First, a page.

Situs inversus totalis and dextrocardia can be associated with congenital cardiac lesions such as ventricular septal defect, atrial septal defect, pulmonary stenosis, tetralogy of Fallot, tricuspid atresia and single ventricle, which can have various anesthetic implications. The risks of developing arrhythmias and cardiovascular complications are quite high in this subset of patients as compared to the general population. [8],[9],[10]

In the literature there are numerous reported artifacts during monitoring, resulting from offset potential, poor polarization, amplitude variations, differences in the impedance, stray currents through cables, voltage fluctuations and filtering defects in the monitor, frequency mismatching of the various devices, and so on. [2],[11],[12],[13] The artifacts we encountered occurred solely due to some electronic snag in the monitor which must have been activated during the pressing of the blood pressure knob. Later on, it was found that the monitor was due for service since seven months and was withdrawn from the operation theatre and a complete check-up was done the next day by the engineer along with the servicing Till now, we had not faced any such problem in any of the operation theatres and intensive care unit and a team of biomedical engineer and a senior anesthesia technician has now been assigned the responsibility of getting the service done for all the electronic gadgets at least 15-30 days earlier than the recommended date.

To conclude, it is recommended that the anesthesiologist and the intensivist should always rely on their personal experience, knowledge and clinical acumen to counter any real or pseudo complications. They should make use of all their vital senses which can make them alert and vigilant in the operation theatre and intensive care unit to deal with any potential complication instead of relying solely on the electronic monitoring gadgets. The age-old proverb stands so true even in the modern electronic times i.e. 'Treat the patient and not the monitor'.

 
   References Top

1.Drew BJ. Pitfalls and artifacts in electrocardiography. CardiolClin 2006;24:309-15.  Back to cited text no. 1
    
2.Chase C, Brady WJ. Artifactual electrocardiographic change mimicking clinical abnormality on the ECG. Am J Emerg Med 2000;18:312-6.  Back to cited text no. 2
[PUBMED]  [FULLTEXT]  
3.Srikureja W, Darbar D, Reeder GS. Tremor induced ECG artifact mimicking ventricular tachycardia. Circulation 2000;102:1337-8.  Back to cited text no. 3
[PUBMED]  [FULLTEXT]  
4.Garvey JL.ECG techniques and technologies. Emerg Med Clin North Am 2006;24:209-25.  Back to cited text no. 4
[PUBMED]  [FULLTEXT]  
5.Knight BP, Pelosi F, Michaud GF, Strickberger SA, Morady F. Physician interpretation of electrocardiographic artifact that mimics ventricular tachycardia. Am J Med 2001;110:335-8.  Back to cited text no. 5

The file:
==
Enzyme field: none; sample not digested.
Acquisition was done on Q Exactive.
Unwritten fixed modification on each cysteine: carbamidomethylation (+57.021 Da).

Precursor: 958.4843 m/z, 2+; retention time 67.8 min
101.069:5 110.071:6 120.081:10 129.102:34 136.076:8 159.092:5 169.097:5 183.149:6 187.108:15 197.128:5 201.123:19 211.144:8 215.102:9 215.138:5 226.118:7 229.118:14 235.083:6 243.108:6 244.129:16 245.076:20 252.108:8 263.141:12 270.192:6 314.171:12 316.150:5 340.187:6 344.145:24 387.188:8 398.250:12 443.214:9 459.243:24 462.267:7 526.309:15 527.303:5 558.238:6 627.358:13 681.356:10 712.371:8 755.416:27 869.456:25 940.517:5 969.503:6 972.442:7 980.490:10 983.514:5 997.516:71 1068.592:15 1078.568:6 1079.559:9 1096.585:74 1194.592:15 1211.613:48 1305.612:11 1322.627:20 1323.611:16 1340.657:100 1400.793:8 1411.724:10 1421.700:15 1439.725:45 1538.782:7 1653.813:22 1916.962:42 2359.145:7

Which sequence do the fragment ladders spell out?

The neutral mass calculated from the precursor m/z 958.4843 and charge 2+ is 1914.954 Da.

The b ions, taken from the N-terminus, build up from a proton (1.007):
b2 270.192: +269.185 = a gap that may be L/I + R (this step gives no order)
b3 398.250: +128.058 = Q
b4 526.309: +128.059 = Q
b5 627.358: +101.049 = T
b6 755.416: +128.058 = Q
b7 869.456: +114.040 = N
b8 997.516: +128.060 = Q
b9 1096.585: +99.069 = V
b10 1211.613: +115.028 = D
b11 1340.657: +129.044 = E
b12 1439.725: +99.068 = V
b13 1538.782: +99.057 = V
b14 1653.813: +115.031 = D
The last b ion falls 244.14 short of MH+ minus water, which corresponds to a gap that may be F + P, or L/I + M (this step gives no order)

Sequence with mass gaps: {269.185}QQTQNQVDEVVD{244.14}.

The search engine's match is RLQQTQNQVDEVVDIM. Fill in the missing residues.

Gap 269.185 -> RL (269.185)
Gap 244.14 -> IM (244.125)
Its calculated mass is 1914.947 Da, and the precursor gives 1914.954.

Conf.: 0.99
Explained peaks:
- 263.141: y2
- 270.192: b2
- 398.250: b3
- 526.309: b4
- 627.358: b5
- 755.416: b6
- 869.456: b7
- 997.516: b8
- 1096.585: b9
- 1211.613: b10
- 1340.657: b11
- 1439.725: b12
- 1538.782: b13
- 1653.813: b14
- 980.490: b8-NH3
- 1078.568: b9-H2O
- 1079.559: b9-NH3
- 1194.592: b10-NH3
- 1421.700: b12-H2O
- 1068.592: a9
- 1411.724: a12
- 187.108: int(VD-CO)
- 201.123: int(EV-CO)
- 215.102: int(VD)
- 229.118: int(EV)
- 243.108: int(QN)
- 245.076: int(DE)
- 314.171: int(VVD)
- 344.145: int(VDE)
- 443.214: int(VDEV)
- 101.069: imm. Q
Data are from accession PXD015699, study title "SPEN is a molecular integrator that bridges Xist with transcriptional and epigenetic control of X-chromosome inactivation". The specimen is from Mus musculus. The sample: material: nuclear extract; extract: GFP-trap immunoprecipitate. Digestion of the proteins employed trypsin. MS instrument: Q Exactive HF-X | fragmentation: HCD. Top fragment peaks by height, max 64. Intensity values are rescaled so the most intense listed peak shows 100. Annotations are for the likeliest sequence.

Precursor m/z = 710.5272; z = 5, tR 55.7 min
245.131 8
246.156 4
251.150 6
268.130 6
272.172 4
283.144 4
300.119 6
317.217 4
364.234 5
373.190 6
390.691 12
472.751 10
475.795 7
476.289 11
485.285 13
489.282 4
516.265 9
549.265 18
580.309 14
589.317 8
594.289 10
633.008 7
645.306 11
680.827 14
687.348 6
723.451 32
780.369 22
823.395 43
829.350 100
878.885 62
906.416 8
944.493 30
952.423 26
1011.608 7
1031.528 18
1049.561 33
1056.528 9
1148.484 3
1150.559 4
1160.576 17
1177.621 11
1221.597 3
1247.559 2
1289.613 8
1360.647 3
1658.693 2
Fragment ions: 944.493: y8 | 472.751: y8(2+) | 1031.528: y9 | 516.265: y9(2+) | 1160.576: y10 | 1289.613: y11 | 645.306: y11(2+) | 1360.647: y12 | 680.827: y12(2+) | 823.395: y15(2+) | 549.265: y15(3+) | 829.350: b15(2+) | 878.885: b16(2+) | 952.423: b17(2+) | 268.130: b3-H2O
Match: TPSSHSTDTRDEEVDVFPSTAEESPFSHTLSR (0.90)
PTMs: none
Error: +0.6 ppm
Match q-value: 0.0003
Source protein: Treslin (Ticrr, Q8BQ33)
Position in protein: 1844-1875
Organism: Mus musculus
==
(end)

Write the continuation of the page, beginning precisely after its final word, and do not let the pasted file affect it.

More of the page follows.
[PUBMED]  [FULLTEXT]  
6.Knight BP, Pelosi F, Michaud GF, Strickberger SA, Morady F. Clinical consequences of electrocardiographic artifact mimicking ventricular tachycardia. N Engl J Med 1999;341:1270-4.  Back to cited text no. 6
[PUBMED]  [FULLTEXT]  
7.Bronzetti G, Canzi A, Picchio FM, Boriani G. Fluttering waves in electrocardiograms recorded in neonatal intensive care unit. Int J Cardiol 2003;92:299-301.  Back to cited text no. 7
[PUBMED]  [FULLTEXT]  
8.Song JY, Rana N, Rottman CA. Laparoscopic appendicectomy in a female patient with situsinversus: Case report and literature review. JSLS 2004;8:175-7.  Back to cited text no. 8
    
9.Anoop P, Kumar V, Sasidharan CK. Situs inverses totalis with complex cardiac malformations in GoldenharSyndrome. Kuwait Med J 2004;36:212-3.  Back to cited text no. 9
    
10.Mathew PJ, Sadera GS, Sharafuddin S, Pandit B. Anaesthetic considerations in Kartagener's syndrome - a case report. Acta Anaesthesiol Scand 2004;48:518-20.  Back to cited text no. 10
[PUBMED]  [FULLTEXT]  
11.Brande FV, Martens P. A false positive arrhythmia on electrocardiogram induced by a cell phone. Eur J Emerg Med 2003;10:357-60.  Back to cited text no. 11
[PUBMED]  [FULLTEXT]  
12.Marples IL. Transcutaneous electrical nerve stimulation (TENS): An unusual source of electrocardiogram artifact. Anaesthesia 2000;55:719-20.  Back to cited text no. 12
[PUBMED]  [FULLTEXT]  
13.Bonvini RF, Camenzind E. Electrocardiogram artifacts caused by an abdominal electro stimulator. Med J Aust 2004;181:455.  Back to cited text no. 13
    


    Figures

  [Figure 1], [Figure 2]



 

Top
 
  Search
 
    Similar in PUBMED
   Search Pubmed for
   Search in Google Scholar for
    Access Statistics
    Email Alert *
    Add to My List *
* Registration required (free)  

 
  In this article
    References
    Article Figures

 Article Access Statistics
    Viewed1009    
    Printed19    
    Emailed0    
    PDF Downloaded48    
    Comments [Add]    

Recommend this journal